- Almost all state medical boards now endorse complementary clinical programs for early detection, referral and monitoring of affected physicians (PHPs).
- The PHP contacts the diverting physician and lets them know there is a concern and the physician must stop work and undergo a clinical evaluation.
- For me personally, the interpersonal peer support and accountability that followed as a result of the PHPs diligence is a large reason for my recovery.
- While most states have a PHP program, there are several states that do not, putting many patients and practitioners at risk.
My weekly Caduceus meetings with other doctors, physician assistants, and respiratory therapists in recovery have been a safe space for the entirety of my extended recovery. We’ve discussed reintegrating into our new places of work and how the COVID-19 pandemic has triggered, tired, and tested our sobriety. I often sit and wonder who my non-addict physician friends are talking about the same things and how if we all had space to regularly debrief together, what that could do for those struggling.
While the system isn’t perfect, and it does have a long way to go, it isn’t for lack of trying. My experience with Georgia’s PHP got me to where I am now and is the sole reason I can continue practicing. In an army of former diverters, there must be others walking alongside us fighting for prevention. Investigators, educators, and medical boards must march forward together. In an industry full of humans that are called to heal others, we must first think of the moments in which we need to heal ourselves. Individuals like Kim New, JD BSN RN, have dedicated their careers to educating medical staff on how to prevent diversion and how to detect it quickly.
“I have worked addressing diversion for many years and have identified more than one friend of mine diverting, and I have seen first-hand the devastating impact diversion can have,” New said. “My focus is to help develop formal programs to address this serious issue. That first includes having a consistent, compassionate response process.”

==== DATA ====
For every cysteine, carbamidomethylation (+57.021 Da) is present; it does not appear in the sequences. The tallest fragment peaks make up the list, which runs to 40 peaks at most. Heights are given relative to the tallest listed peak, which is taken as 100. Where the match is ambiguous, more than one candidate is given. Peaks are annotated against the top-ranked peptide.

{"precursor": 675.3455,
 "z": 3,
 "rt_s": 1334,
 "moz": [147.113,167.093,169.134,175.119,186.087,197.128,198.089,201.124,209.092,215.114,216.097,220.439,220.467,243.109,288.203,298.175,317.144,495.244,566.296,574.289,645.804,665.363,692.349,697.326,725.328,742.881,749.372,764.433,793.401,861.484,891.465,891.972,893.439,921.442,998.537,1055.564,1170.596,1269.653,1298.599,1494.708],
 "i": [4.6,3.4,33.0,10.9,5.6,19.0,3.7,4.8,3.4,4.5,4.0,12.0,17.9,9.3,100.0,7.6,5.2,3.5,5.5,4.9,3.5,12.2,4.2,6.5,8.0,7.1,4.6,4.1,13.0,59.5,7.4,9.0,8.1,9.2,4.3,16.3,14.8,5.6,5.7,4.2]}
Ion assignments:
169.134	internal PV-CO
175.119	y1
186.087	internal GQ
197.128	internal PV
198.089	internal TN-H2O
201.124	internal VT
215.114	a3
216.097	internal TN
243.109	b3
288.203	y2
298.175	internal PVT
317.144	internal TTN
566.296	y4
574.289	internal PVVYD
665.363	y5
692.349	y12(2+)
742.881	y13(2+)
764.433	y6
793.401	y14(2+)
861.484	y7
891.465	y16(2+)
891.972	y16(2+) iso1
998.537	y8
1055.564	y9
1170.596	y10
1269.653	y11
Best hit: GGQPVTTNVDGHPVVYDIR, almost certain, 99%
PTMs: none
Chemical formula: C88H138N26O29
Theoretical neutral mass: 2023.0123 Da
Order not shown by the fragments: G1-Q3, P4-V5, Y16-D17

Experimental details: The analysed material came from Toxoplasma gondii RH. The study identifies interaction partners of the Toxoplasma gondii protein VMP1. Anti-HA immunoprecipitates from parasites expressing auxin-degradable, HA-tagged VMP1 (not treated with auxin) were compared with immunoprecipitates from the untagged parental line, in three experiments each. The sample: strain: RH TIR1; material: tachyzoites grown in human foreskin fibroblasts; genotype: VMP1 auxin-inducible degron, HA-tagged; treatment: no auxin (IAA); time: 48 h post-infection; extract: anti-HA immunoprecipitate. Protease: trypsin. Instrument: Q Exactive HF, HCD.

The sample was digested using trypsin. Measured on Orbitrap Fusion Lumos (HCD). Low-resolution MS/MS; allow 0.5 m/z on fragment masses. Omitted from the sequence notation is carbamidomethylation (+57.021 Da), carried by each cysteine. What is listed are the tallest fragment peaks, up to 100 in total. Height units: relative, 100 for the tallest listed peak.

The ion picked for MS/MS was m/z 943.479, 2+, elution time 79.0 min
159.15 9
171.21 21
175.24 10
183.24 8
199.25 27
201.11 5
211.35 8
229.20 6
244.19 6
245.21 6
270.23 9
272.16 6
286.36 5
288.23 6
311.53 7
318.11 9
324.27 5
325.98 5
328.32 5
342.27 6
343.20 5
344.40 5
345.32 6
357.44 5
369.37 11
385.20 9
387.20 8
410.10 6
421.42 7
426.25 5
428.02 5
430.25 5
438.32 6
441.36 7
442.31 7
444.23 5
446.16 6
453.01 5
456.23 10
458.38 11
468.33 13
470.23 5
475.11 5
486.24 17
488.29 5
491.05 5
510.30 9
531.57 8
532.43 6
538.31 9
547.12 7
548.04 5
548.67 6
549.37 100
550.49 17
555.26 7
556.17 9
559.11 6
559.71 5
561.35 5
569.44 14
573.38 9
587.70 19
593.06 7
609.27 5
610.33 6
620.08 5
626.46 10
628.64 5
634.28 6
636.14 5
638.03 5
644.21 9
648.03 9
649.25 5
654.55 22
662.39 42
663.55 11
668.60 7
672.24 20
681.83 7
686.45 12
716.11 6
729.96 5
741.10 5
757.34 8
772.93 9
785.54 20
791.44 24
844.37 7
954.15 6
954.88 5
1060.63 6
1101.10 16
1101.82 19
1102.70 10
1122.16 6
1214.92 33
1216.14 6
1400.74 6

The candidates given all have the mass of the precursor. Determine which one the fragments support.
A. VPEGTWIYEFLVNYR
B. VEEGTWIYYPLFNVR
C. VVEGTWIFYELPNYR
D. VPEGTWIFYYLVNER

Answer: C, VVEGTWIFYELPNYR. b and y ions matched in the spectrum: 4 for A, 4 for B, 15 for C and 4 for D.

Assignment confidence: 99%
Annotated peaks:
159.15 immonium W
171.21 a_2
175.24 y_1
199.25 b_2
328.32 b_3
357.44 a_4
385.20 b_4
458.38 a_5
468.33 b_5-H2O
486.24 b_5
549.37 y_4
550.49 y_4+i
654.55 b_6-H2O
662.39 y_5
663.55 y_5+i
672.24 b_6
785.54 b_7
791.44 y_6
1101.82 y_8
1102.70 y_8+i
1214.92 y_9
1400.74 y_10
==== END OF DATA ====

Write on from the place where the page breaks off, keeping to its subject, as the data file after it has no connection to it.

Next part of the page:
What is most impactful to me about Kim’s dedication to the continued education surrounding this topic, and also how she injects everything she does with compassion first which is not dissimilar to the compassion of my patient, who allowed me to treat him after his wife and I shared our stories of sobriety.
The first step is listening, Healthcare Professionals: The Road from Diversion and Addiction to Prevention and moderated by Kimberly New - Founder of Diversion Specialists, where a panel of experts including myself, Vice President of Operations at Institute for Safe Medication Practices - Rita Jew, and Director of Pharmacy Services at Emory University Hospital - Tony Scott, work toward uncovering several paths that lead to diversion in the first place.
It is through this that we begin to understand the scope and magnitude the COVID-19 pandemic has on healthcare providers who may be struggling with substance abuse. It is said that the opposite of addiction is not an absence but it is connectedness - this past year has pulled us apart in ways that have changed practice and treatment patterns that will have direct impacts on those that are struggling and increase opportunities for diversion.
My choice in partnering with IntelliGuard on this journey does not stop at the webinar or even this blog series. It is rooted in a shared commitment, first and foremost, to patient safety. Furthermore, in order for prevention to truly be realized, corporations big and small need to do their part. IntelliGuard is not only doing that through providing a platform for me to tell my story but is paving a path with their own innovation technology aimed at improving the systems in place for diversion accountability. Like state-established PHPs and trailblazers like Kim, Rita, and Tony, IntelliGuard is ready for battle.
Ideally, with time, an army of practitioners, addicts, pharmacists, and patients will begin to march forward in lockstep with a shared mission. Our strong commitment to destigmatizing addiction and mental health will ultimately result in a collective effort toward preventing diversion. Through certain technologies and advancements, this will be possible.